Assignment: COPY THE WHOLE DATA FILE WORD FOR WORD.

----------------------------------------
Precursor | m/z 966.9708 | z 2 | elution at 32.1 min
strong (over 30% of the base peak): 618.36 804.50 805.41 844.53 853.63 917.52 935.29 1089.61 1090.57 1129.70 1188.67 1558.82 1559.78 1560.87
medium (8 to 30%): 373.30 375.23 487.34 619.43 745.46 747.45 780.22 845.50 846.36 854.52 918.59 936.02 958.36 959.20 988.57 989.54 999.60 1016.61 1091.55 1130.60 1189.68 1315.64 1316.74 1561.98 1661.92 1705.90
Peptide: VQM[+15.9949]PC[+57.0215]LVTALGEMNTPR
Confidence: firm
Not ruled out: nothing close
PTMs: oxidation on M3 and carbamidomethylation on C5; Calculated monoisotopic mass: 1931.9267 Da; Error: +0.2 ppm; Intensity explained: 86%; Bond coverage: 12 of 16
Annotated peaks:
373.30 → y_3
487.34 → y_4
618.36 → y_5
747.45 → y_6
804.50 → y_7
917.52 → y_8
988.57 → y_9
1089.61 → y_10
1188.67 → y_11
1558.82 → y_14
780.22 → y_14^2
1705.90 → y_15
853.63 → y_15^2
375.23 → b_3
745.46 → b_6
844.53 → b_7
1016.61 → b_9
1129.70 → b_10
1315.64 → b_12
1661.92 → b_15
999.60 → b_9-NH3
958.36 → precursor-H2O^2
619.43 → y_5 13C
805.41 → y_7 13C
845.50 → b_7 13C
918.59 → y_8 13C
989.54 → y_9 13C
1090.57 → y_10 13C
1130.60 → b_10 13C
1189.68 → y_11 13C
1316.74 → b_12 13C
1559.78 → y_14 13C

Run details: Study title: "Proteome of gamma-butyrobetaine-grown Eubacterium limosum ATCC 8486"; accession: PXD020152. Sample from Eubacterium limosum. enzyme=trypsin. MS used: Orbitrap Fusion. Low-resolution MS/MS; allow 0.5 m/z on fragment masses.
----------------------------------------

Precursor | m/z 966.9708 | z 2 | elution at 32.1 min
strong (over 30% of the base peak): 618.36 804.50 805.41 844.53 853.63 917.52 935.29 1089.61 1090.57 1129.70 1188.67 1558.82 1559.78 1560.87
medium (8 to 30%): 373.30 375.23 487.34 619.43 745.46 747.45 780.22 845.50 846.36 854.52 918.59 936.02 958.36 959.20 988.57 989.54 999.60 1016.61 1091.55 1130.60 1189.68 1315.64 1316.74 1561.98 1661.92 1705.90
Peptide: VQM[+15.9949]PC[+57.0215]LVTALGEMNTPR
Confidence: firm
Not ruled out: nothing close
PTMs: oxidation on M3 and carbamidomethylation on C5; Calculated monoisotopic mass: 1931.9267 Da; Error: +0.2 ppm; Intensity explained: 86%; Bond coverage: 12 of 16
Annotated peaks:
373.30 → y_3
487.34 → y_4
618.36 → y_5
747.45 → y_6
804.50 → y_7
917.52 → y_8
988.57 → y_9
1089.61 → y_10
1188.67 → y_11
1558.82 → y_14
780.22 → y_14^2
1705.90 → y_15
853.63 → y_15^2
375.23 → b_3
745.46 → b_6
844.53 → b_7
1016.61 → b_9
1129.70 → b_10
1315.64 → b_12
1661.92 → b_15
999.60 → b_9-NH3
958.36 → precursor-H2O^2
619.43 → y_5 13C
805.41 → y_7 13C
845.50 → b_7 13C
918.59 → y_8 13C
989.54 → y_9 13C
1090.57 → y_10 13C
1130.60 → b_10 13C
1189.68 → y_11 13C
1316.74 → b_12 13C
1559.78 → y_14 13C

Run details: Study title: "Proteome of gamma-butyrobetaine-grown Eubacterium limosum ATCC 8486"; accession: PXD020152. Sample from Eubacterium limosum. enzyme=trypsin. MS used: Orbitrap Fusion. Low-resolution MS/MS; allow 0.5 m/z on fragment masses.